Many savvy investors look to convertible bonds as an attractive alternative to common stock. Convertibles can be exchanged for common shares in lieu of repayment of the note signified by the bonds. They generally yield more than the underlying common and provide nearly as much upside potential as the common with less risk.
One drawback: Convertibles usually sell at a premium over the conversion value (the value of the common shares into which they may be converted) because of the higher yields. See convertible bond for more information.
What to look for: Situations do occur where the common provides the higher yield and/or where the bond is selling so far above par value that its yield has become relatively insignificant. As a result, the convertible bonds may be selling close to or even below their actual conversion value.
Investors familiar with convertible opportunities may be able to take advantage of such situations by following this procedure:
Before purchasing common stock, check to see if convertibles, either at conversion value or below, happen to be available.
If you purchase convertibles at conversion value, you will save on commissions. And if you buy below conversion value (rare, but sometimes possible), you will have purchased the underlying common at an effective discount: The differential between the bond's conversion value and actual price.
If the common provides a higher yield than the convertible bonds, have your broker submit the bonds for conversion (usually takes two to three weeks). You will then be holding the higher-yielding common, purchased at a discount. Warning: Don't submit the bonds for conversion until immediately after the next interest payout, unless the payout has just passed. Bondholders lose accrued interest upon conversion. Most bonds pay interest semi-annually.
Buying advice: Don't place "market orders" for convertibles. Bond markets are thinner than stock markets, and you can be hurt by a wide spread between bid and asked prices. Place definite limit orders.
Now I will discuss investing in utilities. Utility stocks, more than most issues, are purchased for reliable income by conservative investors who may require current income from investment holdings. Here are some guidelines that may help avoid unpleasant surprises.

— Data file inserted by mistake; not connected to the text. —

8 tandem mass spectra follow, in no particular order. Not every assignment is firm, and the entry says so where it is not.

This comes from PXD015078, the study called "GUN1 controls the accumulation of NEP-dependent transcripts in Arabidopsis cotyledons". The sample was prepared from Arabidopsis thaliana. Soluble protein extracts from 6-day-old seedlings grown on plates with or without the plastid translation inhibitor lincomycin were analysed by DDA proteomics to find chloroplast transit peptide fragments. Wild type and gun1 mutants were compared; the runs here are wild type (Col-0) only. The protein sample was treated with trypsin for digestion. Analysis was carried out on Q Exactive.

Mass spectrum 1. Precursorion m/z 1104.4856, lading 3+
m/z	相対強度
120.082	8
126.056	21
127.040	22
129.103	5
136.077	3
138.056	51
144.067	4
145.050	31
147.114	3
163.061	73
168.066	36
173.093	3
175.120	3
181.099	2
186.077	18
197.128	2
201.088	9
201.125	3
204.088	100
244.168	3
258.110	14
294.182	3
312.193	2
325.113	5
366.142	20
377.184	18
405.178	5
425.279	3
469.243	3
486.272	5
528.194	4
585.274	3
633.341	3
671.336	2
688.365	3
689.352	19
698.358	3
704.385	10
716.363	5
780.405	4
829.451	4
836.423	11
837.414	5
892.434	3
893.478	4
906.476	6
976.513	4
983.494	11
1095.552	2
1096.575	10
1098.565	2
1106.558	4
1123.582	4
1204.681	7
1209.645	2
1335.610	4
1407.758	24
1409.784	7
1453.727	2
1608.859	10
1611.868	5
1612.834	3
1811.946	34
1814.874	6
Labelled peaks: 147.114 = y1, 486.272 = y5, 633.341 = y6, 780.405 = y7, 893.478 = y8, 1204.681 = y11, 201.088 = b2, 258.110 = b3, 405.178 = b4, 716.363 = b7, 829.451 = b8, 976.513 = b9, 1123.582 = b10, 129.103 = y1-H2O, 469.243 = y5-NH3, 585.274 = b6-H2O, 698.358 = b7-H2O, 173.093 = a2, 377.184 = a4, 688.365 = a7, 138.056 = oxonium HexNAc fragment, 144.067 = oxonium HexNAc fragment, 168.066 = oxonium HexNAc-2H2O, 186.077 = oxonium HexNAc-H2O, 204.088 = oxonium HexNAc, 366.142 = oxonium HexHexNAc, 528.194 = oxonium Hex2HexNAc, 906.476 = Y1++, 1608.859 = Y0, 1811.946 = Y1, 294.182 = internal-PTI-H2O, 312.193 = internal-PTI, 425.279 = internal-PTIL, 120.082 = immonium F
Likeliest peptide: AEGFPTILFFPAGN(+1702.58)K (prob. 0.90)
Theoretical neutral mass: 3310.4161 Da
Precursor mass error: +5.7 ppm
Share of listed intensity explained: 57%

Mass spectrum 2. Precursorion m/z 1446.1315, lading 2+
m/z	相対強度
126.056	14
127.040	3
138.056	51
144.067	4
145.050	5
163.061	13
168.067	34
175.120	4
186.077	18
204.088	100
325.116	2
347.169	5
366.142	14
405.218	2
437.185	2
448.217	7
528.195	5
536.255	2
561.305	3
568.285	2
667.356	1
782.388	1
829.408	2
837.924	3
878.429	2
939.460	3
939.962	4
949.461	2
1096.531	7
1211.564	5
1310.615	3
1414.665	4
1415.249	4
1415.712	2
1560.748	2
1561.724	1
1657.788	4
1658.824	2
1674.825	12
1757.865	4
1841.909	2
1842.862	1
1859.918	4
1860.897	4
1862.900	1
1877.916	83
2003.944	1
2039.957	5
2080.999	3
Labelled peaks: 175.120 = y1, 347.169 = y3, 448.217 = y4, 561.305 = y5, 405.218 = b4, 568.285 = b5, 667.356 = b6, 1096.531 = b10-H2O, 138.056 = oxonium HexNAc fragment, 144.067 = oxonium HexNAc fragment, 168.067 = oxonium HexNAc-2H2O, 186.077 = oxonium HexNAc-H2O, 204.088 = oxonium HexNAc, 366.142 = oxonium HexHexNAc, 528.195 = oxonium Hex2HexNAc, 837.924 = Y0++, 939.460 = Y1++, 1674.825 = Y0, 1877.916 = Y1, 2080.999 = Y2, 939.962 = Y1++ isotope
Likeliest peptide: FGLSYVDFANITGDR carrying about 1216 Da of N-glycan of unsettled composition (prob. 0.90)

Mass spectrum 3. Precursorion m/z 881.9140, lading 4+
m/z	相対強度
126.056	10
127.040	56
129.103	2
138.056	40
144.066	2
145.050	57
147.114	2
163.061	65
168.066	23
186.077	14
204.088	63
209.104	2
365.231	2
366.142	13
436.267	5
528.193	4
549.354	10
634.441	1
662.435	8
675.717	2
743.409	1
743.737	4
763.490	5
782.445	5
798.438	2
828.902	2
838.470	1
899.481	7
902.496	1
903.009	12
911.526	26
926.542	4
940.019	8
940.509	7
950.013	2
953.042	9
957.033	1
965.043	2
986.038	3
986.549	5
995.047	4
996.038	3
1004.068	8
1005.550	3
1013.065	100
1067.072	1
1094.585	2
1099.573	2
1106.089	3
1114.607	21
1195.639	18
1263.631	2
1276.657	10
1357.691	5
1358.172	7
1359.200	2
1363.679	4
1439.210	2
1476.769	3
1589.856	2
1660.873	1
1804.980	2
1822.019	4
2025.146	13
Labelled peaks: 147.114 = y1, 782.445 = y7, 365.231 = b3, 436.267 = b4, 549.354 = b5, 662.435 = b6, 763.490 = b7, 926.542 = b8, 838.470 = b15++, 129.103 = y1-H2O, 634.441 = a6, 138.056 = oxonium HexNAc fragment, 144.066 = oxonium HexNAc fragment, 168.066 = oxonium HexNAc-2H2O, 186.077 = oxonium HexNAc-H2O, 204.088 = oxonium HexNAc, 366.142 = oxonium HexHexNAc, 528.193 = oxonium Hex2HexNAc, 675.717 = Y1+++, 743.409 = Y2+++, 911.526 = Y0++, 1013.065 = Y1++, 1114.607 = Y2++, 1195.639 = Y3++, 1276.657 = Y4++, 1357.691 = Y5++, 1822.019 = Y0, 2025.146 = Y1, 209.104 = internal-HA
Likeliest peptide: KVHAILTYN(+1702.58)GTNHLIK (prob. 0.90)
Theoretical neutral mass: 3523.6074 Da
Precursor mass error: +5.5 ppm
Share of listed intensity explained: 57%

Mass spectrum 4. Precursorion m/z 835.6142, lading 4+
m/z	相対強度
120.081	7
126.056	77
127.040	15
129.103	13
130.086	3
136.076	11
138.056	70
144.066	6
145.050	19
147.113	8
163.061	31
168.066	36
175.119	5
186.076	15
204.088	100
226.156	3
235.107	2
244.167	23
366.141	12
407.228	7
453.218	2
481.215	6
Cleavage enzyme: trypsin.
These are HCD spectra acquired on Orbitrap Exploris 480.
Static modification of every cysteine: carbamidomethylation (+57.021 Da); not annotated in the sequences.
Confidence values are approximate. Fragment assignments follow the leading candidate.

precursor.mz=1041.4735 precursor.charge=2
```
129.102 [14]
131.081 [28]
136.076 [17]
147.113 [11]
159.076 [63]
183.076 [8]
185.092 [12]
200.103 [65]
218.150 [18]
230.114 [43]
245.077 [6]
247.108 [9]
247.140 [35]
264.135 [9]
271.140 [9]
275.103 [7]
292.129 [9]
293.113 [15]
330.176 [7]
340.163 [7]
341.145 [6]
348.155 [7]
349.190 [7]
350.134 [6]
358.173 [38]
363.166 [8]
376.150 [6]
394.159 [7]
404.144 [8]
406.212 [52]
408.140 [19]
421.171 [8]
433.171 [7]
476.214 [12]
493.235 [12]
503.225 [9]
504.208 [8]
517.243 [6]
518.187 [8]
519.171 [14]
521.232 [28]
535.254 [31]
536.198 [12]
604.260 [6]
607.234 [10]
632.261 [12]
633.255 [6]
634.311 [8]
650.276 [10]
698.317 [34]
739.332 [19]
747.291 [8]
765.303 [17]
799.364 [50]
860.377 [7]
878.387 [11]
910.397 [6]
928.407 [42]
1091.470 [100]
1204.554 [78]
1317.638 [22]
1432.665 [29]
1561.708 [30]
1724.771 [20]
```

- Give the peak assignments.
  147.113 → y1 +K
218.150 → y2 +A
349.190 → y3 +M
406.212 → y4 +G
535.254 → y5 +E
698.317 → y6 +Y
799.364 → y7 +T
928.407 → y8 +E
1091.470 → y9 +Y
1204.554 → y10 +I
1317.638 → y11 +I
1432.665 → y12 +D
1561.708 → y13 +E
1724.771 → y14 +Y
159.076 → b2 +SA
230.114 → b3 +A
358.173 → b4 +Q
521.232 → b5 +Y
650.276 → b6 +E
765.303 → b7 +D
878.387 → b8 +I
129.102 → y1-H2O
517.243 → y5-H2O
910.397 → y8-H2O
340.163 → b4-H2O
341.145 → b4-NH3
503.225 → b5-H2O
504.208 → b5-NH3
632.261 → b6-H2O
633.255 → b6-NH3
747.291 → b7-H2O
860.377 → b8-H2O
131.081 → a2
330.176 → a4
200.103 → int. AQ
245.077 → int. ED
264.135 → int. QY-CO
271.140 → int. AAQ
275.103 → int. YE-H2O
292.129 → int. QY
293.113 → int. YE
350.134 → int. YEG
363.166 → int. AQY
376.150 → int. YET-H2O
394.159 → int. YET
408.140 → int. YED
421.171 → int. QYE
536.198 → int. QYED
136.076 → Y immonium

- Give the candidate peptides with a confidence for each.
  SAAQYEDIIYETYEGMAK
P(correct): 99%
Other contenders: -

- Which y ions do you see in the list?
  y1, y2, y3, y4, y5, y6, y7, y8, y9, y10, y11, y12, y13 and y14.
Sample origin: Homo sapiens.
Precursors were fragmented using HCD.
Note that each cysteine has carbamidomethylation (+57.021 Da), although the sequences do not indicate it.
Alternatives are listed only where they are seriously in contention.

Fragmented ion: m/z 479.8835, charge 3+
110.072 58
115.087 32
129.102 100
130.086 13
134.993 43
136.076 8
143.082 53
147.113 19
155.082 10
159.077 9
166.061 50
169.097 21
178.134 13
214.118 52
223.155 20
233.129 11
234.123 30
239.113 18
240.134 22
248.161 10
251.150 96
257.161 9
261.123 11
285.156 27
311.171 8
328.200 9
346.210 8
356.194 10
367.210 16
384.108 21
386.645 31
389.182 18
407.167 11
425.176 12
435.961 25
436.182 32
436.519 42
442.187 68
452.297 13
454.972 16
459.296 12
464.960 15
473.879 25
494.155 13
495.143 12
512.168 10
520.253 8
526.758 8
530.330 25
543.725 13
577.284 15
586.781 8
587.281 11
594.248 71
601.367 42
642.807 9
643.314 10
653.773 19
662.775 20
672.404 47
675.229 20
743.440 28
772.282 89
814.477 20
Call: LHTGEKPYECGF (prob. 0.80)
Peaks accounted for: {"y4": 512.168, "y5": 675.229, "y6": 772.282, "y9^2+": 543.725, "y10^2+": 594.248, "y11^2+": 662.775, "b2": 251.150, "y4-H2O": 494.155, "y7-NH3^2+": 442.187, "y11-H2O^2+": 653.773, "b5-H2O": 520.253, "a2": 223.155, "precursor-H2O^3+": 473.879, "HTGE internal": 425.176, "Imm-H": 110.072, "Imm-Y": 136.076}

Is the utility located in a state with a favorable regulatory climate? Some states make it very difficult for utilities to pass along rising costs to consumers, some states are more permissive. The typical state will generally grant the utility approximately two-thirds of the rate increase requested. It will usually require approximately one year following such requests to provide the necessary authorization.
The utility should have ample earnings from which to pay interest on any bonds outstanding. Utility companies are generally heavy borrowers of capital for expansion. Should a cash flow bind develop, dividend payouts may have to be suspended, since bondholders hold first call on company assets. Earnings for the company should amount to at least 2.5 times the interest payments due on corporate notes; preferably more. In considering any stock for its dividends, make certain that earnings are ample to cover projected dividend payouts.
The price of the shares should be no lower than book value if the company has plans to issue more shares. Otherwise, shareholder equity will be diluted by such distribution.
The company shouldn't payout too high a percentage of earnings in dividends. Approximately 65-70% is average payout. The lower a percentage of earnings in dividend payout, the more protected the dividend will be.
Check the balance sheet for excessive debt and for favorable asset-ta-liability ratios.
Your broker should be able to provide the above information either by means of in-house research or through access to Standard & Poor s ratings of corporations and corporate debt.
Now some gold investing alternatives: Investors looking for gold coins that can be traded without the obstacles that apply to Kruger ands should consider: (1) Canadian Maple Leaf: It's got the greatest purity of any gold coin and is very liquid. (2) Mexican 50 Peso: It's 1.2 ounces (.2 ounce heavier than most others). It's as tradable as the Maple Leaf. (3) Austrian Corona: It's slightly under one ounce and may be less easily traded than others.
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